On the other side, Kamala, had given birth to Siddhatha's son. When she received news about the dying Buddha, she set on a pilgrimage with her son in tow to see the dying Buddha, Kamala gets bitten by a snake near the river. Vasudeva finds her and brings her to the hut he shares with Siddhartha. Before she dies, she tells Siddhartha that the boy is his son.
Siddhartha takes care of the spoiled child and tries to instill appreciation of the simple life into him. He fails in this act and becomes disheartened when his son runs away, back to the town. Siddhartha, worried, searches for him. Vasudeva cautions that a father has to let go, has to let his son experience his own suffering--just like Siddhartha's father once had to let go. He realized that he was experiencing the same pain that he had given his father. Life is a circle where you get back what you give. Now Siddhartha is truly enlightened. Recognizing this, Vasudeva goes off into the woods to die in peace. Siddhartha's friend of his youth, Govinda, comes by the river, still a Buddhist monk and still searching for enlightenment. When he asks about the teachings that have brought Siddhartha peace, Siddhartha replies that too much searching can preclude finding, that time is an illusion, that all things are one, and that love for all things is the most important thing in the world. Then Siddhartha asks his still skeptical friend to kiss him on the forehead. After complying, Govinda no longer sees his friend Siddhartha, but rather a sea of people, animals, plants, and other objects of the world. Thus, Govinda discovers the oneness of the universe, just as Gotama, Vasudeva, and Siddhartha had before him. Govinda realizes the perfect truth of Siddhartha's wisdom, and, weeping with wonder, bows down before him.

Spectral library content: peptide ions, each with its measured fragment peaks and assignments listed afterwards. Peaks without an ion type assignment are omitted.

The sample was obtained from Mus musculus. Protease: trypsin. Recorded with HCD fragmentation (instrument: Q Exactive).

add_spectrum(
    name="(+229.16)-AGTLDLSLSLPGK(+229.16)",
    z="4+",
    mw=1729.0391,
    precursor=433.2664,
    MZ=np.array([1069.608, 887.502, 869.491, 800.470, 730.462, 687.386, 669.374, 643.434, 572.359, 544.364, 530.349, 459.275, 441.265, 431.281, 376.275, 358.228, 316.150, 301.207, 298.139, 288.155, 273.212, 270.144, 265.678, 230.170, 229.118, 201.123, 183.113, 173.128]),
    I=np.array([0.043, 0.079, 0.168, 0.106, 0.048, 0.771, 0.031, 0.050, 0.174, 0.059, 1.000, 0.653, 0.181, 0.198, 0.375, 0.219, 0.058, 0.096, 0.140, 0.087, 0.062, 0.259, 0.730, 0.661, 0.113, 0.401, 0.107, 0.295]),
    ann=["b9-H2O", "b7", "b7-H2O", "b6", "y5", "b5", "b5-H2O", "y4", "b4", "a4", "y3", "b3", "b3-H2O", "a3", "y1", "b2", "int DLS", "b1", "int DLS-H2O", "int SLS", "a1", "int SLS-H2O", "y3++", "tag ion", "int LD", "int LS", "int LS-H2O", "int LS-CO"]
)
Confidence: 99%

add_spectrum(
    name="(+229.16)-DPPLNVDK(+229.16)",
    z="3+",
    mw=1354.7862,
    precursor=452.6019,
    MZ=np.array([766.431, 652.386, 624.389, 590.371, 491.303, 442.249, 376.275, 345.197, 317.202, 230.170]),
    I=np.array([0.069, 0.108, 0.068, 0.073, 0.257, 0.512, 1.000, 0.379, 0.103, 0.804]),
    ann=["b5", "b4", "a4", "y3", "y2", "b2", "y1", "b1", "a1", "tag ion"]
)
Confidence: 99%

Knowledge can be acquired but wisdom comes from living and experiencing that knowledge.
About The Author
Hermann Hesse (1877-1962) was born into a family of Pietist missionaries and religious publishers in the Black Forest town of Calw, in the German state of Wüttenberg. Johannes Hesse, his father, was born a Russian citizen in Weissenstein, Estonia. Hesse's mother, Marie Gundert, was born in Talatscheri, India, as the daughter of the Pietist missionary and Indologist, Hermann Gundert. His parents expected him to follow the family tradition in theology - they had served as missionaries in India. Hesse entered the Protestant seminary at Maulbronn in 1891, but he was expelled from the school. After unhappy experiences at a secular school, Hesse left his studies. He worked a bookshop clerk, a mechanic, and a book dealer in Tübingen, where he joined literary circle called Le Petit Cénacle. During this period Hesse read voluminously and determined the become a writer.

1 comment:

Unknown said...

This is one of my favorite books, among many others here. We both have a taste for good books.:>

You have written an excellent summary of the book and of Sidddhartha's spiritual journey through denying pleasure, indulging pleasure, depression,fulfilling worldly obligations towards his son, realising the circle of life, ferrying people to happiness and finally knowing all life is one, thus becoming enlightened.

Thanks for the excellent book review!

Sav's Book Club